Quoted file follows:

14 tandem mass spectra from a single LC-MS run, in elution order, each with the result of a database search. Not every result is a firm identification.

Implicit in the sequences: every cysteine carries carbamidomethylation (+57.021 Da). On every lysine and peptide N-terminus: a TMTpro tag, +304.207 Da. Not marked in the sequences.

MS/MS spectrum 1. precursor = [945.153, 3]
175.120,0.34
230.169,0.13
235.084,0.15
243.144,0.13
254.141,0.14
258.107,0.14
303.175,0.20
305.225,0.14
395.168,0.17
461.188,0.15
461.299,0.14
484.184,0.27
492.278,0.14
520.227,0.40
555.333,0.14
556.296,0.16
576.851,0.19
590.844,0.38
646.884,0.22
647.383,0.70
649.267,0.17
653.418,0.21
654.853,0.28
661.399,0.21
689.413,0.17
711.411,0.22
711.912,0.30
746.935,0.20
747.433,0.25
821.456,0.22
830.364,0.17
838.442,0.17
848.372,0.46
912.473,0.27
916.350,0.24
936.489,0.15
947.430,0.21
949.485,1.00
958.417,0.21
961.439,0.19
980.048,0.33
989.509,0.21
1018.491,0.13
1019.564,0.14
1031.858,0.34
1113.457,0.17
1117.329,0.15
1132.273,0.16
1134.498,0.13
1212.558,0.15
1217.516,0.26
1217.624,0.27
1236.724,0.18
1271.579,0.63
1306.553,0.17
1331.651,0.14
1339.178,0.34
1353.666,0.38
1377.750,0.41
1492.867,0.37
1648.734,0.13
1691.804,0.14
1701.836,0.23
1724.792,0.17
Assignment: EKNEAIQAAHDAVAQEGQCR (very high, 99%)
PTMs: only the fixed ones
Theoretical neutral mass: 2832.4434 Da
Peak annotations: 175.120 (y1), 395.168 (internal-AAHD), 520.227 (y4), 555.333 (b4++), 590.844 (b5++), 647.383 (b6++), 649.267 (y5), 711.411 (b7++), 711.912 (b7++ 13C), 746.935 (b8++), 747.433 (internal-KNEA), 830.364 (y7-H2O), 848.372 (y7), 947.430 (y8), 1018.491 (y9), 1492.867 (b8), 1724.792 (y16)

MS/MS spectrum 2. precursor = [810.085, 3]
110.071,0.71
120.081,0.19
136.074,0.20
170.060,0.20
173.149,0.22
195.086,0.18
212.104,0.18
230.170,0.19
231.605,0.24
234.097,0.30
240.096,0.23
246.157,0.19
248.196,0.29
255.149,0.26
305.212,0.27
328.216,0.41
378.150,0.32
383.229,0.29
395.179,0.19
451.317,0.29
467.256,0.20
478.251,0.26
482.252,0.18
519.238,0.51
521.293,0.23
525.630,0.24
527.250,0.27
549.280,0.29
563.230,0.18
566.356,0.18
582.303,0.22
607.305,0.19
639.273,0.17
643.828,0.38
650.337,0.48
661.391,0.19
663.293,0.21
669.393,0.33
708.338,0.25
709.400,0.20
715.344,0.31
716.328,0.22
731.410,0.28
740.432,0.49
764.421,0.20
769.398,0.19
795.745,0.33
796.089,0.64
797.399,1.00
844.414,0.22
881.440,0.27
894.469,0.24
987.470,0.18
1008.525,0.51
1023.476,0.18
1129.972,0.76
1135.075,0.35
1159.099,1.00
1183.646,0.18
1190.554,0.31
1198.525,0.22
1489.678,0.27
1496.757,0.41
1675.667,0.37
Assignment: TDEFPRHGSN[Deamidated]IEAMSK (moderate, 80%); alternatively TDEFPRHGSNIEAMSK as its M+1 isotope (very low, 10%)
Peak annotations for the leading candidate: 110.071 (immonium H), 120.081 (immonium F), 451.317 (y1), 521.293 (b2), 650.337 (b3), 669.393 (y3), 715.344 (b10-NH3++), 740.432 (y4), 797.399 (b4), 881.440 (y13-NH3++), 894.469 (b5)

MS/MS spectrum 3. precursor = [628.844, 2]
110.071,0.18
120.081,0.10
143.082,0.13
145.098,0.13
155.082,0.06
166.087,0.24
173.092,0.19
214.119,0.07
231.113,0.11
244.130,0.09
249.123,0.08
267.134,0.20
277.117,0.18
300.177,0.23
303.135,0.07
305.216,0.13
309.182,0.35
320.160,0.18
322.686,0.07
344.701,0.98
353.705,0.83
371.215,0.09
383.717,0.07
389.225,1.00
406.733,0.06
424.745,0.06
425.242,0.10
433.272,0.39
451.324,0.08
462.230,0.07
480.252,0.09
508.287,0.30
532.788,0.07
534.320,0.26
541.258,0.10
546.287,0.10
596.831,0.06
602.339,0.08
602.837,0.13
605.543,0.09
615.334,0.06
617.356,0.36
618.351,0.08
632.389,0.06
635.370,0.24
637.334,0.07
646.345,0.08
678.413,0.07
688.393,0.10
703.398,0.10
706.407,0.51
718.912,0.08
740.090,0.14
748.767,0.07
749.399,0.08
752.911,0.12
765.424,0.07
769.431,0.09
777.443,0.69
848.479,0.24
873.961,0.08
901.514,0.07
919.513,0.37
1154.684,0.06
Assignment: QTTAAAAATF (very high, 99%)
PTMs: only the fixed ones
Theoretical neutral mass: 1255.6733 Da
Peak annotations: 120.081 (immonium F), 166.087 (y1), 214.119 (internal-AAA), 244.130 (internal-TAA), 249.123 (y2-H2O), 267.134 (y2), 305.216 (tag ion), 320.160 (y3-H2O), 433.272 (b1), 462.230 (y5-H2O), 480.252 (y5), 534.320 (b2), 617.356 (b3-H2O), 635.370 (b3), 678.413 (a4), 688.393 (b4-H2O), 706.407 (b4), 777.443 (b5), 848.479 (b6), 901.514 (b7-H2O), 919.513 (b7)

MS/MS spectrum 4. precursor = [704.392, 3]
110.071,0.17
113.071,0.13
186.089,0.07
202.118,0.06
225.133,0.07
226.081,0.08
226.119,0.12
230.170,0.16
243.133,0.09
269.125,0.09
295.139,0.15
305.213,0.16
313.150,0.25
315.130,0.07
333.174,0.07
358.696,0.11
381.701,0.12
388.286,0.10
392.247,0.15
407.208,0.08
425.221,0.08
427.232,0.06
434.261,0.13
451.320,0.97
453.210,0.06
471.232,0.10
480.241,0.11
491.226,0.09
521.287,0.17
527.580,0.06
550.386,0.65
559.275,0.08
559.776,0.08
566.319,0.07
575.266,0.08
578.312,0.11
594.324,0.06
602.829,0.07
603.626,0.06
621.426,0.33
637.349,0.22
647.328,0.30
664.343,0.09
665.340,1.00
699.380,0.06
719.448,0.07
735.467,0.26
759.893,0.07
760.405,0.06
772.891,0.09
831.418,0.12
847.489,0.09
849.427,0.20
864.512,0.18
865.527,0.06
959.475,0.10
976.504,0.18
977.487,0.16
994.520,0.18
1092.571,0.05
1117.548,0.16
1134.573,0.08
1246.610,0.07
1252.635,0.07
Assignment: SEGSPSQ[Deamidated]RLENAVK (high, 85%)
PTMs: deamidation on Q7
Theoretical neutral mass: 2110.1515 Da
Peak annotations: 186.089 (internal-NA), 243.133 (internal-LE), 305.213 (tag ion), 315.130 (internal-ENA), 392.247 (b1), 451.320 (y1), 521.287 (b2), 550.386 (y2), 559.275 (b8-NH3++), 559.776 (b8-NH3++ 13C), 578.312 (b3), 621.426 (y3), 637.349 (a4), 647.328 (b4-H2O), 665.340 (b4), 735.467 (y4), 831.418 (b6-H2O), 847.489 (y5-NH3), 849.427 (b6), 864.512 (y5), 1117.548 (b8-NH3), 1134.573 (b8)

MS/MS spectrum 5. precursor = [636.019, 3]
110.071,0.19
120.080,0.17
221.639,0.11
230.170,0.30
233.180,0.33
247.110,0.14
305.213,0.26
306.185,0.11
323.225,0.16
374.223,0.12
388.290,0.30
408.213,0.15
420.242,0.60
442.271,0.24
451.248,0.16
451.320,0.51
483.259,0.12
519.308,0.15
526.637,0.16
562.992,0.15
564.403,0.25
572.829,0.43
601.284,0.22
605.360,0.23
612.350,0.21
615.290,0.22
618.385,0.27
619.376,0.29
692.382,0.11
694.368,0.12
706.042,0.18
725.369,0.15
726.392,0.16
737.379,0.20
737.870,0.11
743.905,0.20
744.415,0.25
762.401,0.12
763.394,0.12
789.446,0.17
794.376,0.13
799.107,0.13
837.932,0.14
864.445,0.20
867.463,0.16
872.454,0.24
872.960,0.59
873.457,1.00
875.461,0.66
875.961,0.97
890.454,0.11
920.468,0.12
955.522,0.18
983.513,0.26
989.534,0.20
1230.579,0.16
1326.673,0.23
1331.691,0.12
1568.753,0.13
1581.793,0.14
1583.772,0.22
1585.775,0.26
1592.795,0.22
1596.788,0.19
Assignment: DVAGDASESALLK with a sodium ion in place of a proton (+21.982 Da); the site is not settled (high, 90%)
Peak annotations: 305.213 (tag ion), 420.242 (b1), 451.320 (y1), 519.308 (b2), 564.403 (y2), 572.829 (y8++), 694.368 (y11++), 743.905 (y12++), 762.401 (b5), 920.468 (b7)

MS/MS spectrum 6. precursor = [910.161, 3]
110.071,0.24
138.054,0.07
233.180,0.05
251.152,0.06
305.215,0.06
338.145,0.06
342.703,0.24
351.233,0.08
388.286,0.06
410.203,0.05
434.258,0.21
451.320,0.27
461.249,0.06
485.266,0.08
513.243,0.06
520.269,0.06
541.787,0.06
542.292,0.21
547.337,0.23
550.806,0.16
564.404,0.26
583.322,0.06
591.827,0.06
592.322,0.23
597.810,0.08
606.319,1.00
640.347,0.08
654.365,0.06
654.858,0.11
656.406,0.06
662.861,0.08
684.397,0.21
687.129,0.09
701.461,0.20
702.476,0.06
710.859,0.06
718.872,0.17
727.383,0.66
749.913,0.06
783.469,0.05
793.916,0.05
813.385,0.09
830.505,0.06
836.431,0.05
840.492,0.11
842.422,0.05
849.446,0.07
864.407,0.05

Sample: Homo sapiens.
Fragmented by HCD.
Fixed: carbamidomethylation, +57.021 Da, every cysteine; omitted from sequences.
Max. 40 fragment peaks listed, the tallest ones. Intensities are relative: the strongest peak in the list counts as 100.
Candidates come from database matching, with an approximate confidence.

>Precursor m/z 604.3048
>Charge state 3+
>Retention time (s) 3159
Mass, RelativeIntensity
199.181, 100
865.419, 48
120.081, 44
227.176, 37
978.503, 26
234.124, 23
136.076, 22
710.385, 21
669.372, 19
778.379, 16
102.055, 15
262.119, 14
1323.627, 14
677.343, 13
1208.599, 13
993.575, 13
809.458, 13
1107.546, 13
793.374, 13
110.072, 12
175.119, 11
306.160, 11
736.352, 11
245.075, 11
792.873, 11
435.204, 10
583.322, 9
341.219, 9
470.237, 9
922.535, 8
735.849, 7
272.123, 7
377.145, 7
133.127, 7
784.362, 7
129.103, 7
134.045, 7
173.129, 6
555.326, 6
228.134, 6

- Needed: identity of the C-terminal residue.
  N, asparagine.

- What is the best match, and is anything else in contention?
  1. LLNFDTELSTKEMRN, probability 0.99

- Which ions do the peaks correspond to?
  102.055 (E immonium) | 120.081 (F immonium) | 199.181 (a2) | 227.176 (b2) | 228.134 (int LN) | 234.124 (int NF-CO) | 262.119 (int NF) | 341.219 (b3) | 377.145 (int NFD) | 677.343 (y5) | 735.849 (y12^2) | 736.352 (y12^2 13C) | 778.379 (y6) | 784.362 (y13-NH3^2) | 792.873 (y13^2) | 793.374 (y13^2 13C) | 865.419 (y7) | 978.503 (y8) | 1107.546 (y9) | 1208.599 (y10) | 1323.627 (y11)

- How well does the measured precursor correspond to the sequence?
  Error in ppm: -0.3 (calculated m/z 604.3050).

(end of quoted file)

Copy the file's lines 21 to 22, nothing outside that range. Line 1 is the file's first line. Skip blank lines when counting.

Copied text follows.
590.844,0.38
646.884,0.22